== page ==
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  • Developing a Ministry Philosophy Without Drifting or Defying Authority

    By Pastor Richard Rossiter

    One of the first things I was told when I began working in ministry was that there are a lot of things that they did not or could not teach you in college, and the only way to learn was by real life experience. However, what I found was that ministry was much more about obedience and loyalty than growth and preparation. You are probably thinking, “Wow, you must have been under some bad leadership”. It is true that leadership can make the development of a ministry philosophy easier or harder, but I came to realize the reason that I had spent so many years in ministry without a ministry philosophy was not my leadership’s fault, but mine. I, like most people in ministry, had leadership in my life that had good days and bad, strengths and weaknesses, and were good men doing the best they could to accomplish the task that God had given them. I was just a part of the process of accomplishing that task. I participated in their ministry with their methods according to the perceived unspoken parameters. Then one day I became the leader and started doing everything they had done, but I did not know why we were doing much of what we were doing. Don’t get me wrong, I did not disagree with all that we were doing or believing; I had just adopted the practices out of obedience and loyalty-but now I was the one in leadership, and all I had was tradition and talking points instead of Bible answers and personal conviction. So, I went on a journey to develop a ministry philosophy that I could believe, understand, and teach. What I needed was not a list of what we did or believed, but why we did it or believed it, and how do we transfer the belief into helpful teaching and practice. This is the path that I took to develop a ministry philosophy. I hope it helps.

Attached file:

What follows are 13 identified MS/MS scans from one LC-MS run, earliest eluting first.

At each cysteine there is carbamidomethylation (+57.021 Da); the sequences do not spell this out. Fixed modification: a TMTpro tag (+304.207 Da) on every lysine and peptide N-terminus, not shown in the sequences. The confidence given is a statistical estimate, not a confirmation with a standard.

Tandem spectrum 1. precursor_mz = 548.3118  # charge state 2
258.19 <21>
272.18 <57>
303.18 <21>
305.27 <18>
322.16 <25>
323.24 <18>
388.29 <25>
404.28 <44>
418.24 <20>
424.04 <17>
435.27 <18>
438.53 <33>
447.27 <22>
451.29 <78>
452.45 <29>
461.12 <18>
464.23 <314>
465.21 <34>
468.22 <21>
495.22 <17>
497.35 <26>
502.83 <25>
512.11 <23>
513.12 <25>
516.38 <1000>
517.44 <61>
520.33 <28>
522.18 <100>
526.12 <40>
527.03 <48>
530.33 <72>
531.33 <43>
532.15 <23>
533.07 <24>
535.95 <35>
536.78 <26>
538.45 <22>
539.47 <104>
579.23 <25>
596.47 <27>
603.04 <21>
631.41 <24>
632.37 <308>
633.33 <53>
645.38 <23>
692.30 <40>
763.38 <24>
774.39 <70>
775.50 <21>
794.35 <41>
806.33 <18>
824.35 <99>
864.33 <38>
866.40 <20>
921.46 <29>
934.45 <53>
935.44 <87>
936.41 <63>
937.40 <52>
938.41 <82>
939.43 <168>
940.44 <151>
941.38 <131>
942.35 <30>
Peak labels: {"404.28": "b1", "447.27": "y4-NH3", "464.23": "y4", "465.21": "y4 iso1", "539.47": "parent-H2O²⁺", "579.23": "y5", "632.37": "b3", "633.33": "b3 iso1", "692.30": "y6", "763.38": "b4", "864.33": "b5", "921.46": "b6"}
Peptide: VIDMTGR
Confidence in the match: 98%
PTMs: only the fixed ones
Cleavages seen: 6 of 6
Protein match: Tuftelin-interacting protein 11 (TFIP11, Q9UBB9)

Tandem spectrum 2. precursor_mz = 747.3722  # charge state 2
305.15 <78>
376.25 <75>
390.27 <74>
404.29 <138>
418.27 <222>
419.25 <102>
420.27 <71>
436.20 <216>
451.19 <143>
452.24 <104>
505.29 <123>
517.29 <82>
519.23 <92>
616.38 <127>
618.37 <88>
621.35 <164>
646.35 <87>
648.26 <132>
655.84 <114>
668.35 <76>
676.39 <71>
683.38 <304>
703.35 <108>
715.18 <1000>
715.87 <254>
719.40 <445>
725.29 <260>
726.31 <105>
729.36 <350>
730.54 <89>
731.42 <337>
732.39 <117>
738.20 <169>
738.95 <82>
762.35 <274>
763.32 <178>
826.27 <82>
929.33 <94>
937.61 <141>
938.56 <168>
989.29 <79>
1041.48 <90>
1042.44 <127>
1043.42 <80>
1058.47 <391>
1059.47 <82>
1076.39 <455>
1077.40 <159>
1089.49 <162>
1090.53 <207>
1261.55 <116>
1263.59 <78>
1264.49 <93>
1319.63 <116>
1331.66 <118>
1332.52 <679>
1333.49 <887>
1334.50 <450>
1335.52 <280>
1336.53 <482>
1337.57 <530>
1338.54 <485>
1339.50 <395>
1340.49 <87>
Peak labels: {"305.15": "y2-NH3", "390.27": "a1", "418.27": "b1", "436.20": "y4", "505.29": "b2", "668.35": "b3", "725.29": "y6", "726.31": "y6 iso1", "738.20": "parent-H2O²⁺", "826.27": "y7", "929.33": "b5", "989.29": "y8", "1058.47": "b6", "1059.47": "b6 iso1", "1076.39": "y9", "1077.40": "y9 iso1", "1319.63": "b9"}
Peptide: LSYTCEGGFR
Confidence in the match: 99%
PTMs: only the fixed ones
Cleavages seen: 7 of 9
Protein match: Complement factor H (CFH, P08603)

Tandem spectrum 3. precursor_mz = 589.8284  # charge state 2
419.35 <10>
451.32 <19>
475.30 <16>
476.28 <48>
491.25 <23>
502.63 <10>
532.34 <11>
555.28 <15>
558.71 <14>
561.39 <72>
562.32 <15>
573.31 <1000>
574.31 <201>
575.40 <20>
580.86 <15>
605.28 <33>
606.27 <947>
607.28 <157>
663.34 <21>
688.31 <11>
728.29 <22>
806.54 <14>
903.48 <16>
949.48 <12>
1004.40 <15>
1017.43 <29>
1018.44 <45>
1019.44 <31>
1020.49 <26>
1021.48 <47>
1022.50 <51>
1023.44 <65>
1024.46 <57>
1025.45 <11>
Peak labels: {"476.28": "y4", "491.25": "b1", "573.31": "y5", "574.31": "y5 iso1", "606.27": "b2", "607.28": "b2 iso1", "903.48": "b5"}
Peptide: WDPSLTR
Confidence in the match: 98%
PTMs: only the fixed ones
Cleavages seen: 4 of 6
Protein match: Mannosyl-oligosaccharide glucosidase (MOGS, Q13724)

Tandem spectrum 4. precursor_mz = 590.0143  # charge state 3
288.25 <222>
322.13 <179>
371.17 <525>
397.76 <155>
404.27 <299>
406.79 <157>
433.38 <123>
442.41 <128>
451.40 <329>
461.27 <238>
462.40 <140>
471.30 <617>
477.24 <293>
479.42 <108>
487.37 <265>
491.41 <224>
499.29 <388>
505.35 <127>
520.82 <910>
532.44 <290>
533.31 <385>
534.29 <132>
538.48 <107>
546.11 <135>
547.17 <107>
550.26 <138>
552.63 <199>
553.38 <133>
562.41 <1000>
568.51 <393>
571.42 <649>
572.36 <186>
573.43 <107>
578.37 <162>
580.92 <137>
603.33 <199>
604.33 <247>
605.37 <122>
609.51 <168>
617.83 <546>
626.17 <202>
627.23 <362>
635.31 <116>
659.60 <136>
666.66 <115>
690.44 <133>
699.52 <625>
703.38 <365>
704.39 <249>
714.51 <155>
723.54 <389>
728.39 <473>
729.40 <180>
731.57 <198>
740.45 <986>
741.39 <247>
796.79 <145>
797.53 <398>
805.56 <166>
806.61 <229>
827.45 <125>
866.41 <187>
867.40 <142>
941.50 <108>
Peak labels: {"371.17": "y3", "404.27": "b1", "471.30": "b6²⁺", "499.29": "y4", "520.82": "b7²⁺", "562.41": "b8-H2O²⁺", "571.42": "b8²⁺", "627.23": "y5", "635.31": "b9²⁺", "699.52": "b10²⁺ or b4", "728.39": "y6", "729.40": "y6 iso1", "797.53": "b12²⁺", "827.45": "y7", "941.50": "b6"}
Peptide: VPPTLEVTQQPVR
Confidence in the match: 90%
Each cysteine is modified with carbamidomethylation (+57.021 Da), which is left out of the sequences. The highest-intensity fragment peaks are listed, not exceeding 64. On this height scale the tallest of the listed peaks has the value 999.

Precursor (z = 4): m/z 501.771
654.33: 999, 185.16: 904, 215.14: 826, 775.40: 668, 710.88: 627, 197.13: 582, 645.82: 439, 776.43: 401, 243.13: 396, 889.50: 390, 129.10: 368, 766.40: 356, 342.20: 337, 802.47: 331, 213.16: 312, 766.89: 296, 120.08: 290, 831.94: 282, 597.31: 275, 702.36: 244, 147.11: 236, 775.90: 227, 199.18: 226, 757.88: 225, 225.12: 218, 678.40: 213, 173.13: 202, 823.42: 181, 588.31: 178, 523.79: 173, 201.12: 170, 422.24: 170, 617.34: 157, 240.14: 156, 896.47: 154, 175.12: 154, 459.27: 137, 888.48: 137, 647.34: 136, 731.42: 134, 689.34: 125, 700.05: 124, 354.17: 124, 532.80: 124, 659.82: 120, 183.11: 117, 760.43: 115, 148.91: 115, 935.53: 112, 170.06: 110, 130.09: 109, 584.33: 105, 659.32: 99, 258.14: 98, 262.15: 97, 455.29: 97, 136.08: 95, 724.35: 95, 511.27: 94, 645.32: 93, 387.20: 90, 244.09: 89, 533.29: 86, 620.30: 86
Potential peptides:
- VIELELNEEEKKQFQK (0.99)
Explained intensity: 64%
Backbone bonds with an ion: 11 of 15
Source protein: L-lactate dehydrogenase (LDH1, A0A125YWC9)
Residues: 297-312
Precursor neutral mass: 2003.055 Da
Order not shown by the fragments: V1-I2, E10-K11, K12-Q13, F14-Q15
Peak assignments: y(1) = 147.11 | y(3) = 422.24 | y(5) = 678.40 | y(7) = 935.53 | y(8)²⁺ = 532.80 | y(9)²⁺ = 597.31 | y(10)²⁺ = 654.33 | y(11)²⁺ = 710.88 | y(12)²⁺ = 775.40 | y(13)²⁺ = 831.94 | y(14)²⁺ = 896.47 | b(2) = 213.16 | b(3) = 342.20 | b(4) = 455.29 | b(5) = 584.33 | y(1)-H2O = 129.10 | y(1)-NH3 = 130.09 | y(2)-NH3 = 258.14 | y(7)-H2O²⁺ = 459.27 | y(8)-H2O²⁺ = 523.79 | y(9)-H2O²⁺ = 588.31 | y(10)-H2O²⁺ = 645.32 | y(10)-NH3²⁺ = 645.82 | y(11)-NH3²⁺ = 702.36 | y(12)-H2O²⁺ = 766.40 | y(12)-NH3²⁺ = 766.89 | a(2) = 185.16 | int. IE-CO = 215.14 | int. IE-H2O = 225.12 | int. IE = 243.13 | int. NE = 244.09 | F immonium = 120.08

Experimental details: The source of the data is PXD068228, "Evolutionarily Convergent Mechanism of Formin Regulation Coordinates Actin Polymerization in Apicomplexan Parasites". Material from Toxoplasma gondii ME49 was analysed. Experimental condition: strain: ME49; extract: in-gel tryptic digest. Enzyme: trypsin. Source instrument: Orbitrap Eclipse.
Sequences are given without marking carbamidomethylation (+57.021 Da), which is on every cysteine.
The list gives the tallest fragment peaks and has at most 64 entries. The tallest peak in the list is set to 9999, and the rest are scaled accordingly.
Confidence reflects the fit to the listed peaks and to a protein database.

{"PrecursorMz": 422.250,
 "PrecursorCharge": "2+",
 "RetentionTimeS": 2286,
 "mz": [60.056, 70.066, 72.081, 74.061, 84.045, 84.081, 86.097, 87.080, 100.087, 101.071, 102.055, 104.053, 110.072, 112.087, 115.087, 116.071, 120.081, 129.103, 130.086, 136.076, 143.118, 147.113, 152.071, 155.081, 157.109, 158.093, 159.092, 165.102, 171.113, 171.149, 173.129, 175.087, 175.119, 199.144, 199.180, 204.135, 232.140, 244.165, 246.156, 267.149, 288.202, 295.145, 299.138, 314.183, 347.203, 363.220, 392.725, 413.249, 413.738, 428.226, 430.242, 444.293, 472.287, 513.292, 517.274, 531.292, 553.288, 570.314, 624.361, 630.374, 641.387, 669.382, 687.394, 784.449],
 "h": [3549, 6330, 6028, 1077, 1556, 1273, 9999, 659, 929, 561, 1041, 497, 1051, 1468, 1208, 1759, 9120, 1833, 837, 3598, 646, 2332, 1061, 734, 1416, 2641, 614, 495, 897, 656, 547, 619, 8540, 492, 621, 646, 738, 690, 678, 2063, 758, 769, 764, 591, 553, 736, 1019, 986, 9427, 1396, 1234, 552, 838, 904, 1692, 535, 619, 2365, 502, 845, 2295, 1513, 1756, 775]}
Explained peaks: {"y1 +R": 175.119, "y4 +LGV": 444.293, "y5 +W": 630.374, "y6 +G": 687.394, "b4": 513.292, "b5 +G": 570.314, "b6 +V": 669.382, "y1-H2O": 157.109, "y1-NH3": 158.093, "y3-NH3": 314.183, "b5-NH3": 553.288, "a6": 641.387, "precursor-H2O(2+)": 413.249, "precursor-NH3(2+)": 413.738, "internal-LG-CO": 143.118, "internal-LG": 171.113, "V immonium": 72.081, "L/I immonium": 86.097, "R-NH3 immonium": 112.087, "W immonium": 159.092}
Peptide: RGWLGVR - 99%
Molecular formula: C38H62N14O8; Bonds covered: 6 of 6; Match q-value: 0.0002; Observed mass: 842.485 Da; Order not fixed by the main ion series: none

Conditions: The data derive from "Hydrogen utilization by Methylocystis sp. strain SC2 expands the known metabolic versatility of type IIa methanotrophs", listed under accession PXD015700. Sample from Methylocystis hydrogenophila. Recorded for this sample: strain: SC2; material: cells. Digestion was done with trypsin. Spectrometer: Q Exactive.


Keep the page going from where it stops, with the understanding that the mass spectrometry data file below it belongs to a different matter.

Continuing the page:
You should be in an environment where you are free to ask “Why?” Questions.

    Often people in leadership do not like staff to ask the why questions. The ability to ask questions is imperative to developing a philosophy as opposed to just having blind obedience. God did not discourage “why” questions, in fact, He encouraged them, whether speaking to the children of Israel about their sons in Joshua, or to his disciples in response to a parable.

    So, what kind of questions should be asked?
    You need to find someone that you can ask any question to. However the questions that you do are important.

    Ask for terms to be defined.

    I can not tell you how many times I have heard two people “discussing” a topic and they could not find agreement or even understanding because the terms that they were discussing had no clear definition. I recently read a discussion about separation that produced a wave of unprofitable debate. The problem was the concept of separation was never defined. Were they talking about ecclesiastical separation or personal friendship or ministry cooperation or ministry privileges (like preaching for each other) or basic cordiality and kindness. As each person gave their argument, they would apply whatever definition fit, so everyone went in a complete self-righteous circle. Terms like doctrines, convictions, institutional standards, authority expectation, preferences, ministry pragmatism, culture, and others must be defined if you want to build a philosophy. Find someone that you can genuinely discuss the “whys” of ministry.